|If you suffer from vascular disease, it's possible the supplement you're taking to treat it isn't treating the real cause of the disease. Most doctors tell patients with vascular disease to take fish oil. But research is showing that this may be the wrong advice. Here's why.
Part of the fish oil controversy swirls around the alleged "deficient" conversion of parent essential oils to the longer chain polyunsaturates (LCPUFA). Plant parent oils are the 18-carbon chain linoleic acid (omega-6) and alpha-linolenic acid (omega-3). I've maintained that God gave us a particular rate of conversion ideal to suit our human needs. And our needs are quite different than what a cold water fish needs.
There is one vitamin – vitamin B6 – that's a crucial nutrient for making this conversion properly. When you have a vitamin B6 deficiency, it raises your vascular risk. We hear all the time that you need more long chain omega-3 to lower your vascular risk. But do you need supplemental fish oil, or perhaps make sure that your conversion is optimal? I stick with the latter. And new research confirms this.
Researchers induced a "marginal" vitamin B6 deficiency in a group of 23 healthy volunteers after they measured their lipid and PUFA levels on a vitamin B6 adequate diet for two days. After 28 days of the restriction, plasma HDL and LDL cholesterol, free fatty acid levels, and red blood cell and certain white blood cell membrane fatty acid compositions didn't change. This wasn't surprising.
However, mean plasma arachodonic acid (long-chain omega-6) decreased from an average 548 umol/L at outset to 490. EPA, the fish oil LCPUFA you might be most familiar with, decreased from 37 to 32 umol/L. DHA decreased from 121 to 109 umol/L. Additionally, the total omega-6/omega-3 ratio in plasma had a minor increase from 15.4 to 16.6. Of course, the pundits want to see the reverse, which is why they push supplemental omega-3. But this research showed that it was a vitamin B6 deficiency causing the problem. It wasn't a fish oil deficiency.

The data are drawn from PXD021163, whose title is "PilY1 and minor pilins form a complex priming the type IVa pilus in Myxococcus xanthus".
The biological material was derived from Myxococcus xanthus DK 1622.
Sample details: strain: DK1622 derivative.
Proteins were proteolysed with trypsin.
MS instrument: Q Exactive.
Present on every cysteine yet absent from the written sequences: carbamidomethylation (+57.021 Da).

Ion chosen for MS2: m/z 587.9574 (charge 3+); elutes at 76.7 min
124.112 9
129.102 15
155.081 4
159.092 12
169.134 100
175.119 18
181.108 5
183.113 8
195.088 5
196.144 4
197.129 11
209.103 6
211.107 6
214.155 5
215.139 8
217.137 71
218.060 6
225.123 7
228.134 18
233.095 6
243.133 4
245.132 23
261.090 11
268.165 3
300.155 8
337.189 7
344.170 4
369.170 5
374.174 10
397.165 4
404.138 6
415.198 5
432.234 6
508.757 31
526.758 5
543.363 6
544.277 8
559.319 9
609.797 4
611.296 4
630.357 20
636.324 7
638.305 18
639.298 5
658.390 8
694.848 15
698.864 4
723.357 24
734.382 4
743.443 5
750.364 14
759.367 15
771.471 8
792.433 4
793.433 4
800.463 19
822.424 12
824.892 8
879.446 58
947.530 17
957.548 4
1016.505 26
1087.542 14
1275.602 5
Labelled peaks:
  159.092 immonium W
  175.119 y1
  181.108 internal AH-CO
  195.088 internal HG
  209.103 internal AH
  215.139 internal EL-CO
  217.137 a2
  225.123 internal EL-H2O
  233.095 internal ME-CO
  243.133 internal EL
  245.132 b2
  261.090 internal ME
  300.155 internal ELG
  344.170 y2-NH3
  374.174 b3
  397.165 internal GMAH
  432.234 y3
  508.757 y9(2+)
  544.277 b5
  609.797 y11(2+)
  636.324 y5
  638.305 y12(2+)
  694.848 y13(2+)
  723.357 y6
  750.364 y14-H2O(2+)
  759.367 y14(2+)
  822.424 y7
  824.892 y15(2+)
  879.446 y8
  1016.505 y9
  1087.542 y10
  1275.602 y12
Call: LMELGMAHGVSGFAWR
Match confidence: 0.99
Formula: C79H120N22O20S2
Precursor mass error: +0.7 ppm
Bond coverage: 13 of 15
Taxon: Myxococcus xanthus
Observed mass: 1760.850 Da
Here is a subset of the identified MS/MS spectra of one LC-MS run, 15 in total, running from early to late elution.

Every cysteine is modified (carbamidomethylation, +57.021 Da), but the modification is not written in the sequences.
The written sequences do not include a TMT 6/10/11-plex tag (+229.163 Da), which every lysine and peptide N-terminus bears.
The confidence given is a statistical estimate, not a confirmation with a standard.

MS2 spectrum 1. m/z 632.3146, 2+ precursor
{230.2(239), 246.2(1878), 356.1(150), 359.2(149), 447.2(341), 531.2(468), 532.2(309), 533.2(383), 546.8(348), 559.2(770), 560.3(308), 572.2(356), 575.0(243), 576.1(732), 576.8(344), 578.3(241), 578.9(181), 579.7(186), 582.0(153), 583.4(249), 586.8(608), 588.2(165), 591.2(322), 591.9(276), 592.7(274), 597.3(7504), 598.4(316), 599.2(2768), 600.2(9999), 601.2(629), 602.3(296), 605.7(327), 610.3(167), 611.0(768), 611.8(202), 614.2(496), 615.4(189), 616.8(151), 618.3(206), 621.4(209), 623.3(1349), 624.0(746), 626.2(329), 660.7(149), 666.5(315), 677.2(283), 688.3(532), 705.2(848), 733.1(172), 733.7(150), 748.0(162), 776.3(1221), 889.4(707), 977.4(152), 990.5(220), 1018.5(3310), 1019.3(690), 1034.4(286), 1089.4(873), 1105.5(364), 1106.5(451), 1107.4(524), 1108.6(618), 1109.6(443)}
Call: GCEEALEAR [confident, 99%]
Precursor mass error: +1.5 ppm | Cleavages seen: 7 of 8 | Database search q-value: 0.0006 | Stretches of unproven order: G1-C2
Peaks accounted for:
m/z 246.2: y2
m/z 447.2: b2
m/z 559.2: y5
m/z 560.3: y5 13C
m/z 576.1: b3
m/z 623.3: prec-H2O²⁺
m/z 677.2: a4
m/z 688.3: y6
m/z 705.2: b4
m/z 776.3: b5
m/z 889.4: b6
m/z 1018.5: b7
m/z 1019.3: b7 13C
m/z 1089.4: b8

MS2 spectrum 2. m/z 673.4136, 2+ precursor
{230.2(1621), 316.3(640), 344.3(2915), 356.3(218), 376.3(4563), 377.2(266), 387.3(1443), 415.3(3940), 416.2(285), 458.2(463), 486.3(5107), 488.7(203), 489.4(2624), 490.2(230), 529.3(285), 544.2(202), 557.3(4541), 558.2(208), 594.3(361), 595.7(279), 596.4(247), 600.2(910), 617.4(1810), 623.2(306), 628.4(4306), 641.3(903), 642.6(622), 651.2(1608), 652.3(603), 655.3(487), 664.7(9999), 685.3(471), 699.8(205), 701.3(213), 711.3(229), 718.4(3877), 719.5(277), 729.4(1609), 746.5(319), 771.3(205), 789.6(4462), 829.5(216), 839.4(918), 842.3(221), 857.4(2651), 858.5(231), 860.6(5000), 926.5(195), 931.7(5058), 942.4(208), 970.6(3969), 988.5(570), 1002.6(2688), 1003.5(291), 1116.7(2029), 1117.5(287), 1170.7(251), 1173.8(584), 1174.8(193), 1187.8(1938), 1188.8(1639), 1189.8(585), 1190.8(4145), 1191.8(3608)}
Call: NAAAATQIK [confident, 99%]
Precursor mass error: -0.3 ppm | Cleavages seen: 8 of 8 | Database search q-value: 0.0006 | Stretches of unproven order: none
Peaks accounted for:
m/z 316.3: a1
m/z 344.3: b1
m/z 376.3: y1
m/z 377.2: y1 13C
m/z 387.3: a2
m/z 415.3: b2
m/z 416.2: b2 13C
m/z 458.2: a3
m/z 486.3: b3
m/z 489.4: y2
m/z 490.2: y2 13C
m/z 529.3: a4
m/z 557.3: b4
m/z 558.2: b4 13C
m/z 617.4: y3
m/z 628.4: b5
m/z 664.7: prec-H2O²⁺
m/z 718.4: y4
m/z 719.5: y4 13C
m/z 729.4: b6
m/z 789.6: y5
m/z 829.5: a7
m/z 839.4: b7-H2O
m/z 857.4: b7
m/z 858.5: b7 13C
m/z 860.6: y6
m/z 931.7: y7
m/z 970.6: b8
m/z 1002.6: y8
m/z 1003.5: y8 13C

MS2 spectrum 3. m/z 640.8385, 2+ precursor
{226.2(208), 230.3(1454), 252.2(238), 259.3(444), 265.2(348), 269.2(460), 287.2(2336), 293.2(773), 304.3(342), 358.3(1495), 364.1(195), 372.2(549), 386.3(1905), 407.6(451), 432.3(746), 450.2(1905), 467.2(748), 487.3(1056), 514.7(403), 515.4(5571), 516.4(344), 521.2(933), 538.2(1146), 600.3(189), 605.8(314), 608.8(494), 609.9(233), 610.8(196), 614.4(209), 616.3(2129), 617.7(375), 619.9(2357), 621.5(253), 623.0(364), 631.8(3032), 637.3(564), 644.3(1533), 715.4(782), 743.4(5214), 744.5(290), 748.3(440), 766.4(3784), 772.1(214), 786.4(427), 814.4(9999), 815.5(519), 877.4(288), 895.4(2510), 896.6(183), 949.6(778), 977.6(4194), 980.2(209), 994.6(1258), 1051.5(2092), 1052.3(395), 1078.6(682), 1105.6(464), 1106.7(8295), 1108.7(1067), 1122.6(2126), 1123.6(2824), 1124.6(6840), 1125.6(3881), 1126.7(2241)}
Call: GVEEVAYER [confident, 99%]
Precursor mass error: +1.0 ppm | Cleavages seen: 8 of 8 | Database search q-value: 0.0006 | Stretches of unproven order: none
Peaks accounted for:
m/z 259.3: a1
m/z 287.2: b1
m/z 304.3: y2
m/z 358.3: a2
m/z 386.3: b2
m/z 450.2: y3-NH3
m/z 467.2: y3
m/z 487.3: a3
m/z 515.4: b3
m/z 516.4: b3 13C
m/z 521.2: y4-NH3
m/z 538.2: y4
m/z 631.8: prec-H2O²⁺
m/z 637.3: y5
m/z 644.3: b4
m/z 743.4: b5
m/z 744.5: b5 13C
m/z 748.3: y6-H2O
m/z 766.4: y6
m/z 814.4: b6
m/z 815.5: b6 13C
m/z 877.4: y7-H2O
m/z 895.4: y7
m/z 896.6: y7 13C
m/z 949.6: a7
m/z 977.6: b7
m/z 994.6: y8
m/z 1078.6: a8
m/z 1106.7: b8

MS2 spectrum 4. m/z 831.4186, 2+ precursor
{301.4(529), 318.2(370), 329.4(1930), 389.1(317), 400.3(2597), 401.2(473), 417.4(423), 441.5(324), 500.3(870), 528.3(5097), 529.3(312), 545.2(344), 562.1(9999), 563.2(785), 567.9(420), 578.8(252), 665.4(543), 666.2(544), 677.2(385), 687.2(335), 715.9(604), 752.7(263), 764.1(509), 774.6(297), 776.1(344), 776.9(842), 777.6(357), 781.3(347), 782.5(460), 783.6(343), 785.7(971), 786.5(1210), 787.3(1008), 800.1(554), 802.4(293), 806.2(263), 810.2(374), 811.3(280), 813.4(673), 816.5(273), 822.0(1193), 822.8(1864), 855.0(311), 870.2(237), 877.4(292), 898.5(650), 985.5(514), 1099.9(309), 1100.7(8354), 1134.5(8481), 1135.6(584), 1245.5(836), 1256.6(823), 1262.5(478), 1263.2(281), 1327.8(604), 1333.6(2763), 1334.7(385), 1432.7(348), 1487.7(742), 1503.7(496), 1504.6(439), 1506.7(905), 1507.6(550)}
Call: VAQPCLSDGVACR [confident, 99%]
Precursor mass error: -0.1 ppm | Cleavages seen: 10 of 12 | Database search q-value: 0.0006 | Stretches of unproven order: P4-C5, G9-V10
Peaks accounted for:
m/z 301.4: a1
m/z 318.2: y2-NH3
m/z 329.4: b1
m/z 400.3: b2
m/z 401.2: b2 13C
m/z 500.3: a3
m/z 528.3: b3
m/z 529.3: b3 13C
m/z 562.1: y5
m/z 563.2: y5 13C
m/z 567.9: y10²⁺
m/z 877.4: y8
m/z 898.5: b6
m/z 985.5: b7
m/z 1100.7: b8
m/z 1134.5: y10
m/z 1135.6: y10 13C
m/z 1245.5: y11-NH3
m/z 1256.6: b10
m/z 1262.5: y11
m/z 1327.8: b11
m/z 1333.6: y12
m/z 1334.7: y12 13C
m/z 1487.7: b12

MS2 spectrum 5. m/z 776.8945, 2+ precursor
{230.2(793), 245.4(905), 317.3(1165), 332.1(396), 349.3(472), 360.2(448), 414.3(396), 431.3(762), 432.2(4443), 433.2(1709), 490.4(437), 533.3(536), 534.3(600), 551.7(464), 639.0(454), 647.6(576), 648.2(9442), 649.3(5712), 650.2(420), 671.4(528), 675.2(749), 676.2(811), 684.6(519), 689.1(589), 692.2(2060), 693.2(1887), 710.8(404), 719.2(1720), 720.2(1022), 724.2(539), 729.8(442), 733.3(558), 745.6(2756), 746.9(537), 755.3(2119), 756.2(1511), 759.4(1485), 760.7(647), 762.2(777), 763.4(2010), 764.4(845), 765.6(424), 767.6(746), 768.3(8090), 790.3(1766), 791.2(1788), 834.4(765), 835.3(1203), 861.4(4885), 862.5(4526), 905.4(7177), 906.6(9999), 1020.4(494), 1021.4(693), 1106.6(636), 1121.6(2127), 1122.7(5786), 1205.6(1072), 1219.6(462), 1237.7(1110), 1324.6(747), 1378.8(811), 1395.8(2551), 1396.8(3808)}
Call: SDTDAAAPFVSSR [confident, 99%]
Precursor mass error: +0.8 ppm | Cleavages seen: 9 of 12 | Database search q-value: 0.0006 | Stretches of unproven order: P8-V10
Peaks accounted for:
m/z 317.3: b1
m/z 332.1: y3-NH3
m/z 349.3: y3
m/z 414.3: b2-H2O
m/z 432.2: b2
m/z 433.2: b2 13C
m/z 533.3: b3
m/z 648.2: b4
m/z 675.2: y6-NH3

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Vitamin B6 exists in three forms: pyridoxine, pyridoxal, and pyridoxamine. The first is relatively heat stable but sensitive to light. But heat, air, and light destroy the latter two. Food processing wipes out pyridoxamine.
Milled wheat may lose upward of 90% of its B6 activity. Baking bread can result in loss up to 17%. Exposure of milk to light in glass bottles may induce a 21% loss. That's why you often see "fortification" of processed foods with B vitamins. Processing destroys the vitamins, so they add the vitamins back in afterward.
I have terrific levels of working vitamin B6 in my body. I believe the reason is because I eat mostly raw, intact, and unprocessed foods (veggies, fruits, nuts and seeds, some dairy). This eliminates any foods where processing may have destroyed this critical vitamin. The average American is not eating this way. So a lack of B6 could result in slower than optimal levels of fatty acid conversion.
Is the answer to take marine oils and defeat the sensitive feedback controls of LCPUFA production God gave you? I don't think it is. I'd rather have optimal normal conversion to the proper level my body wants and stick with the parent oils in foods and perhaps supplements like Advanced EFA Formula.
Soundview Communication, Inc.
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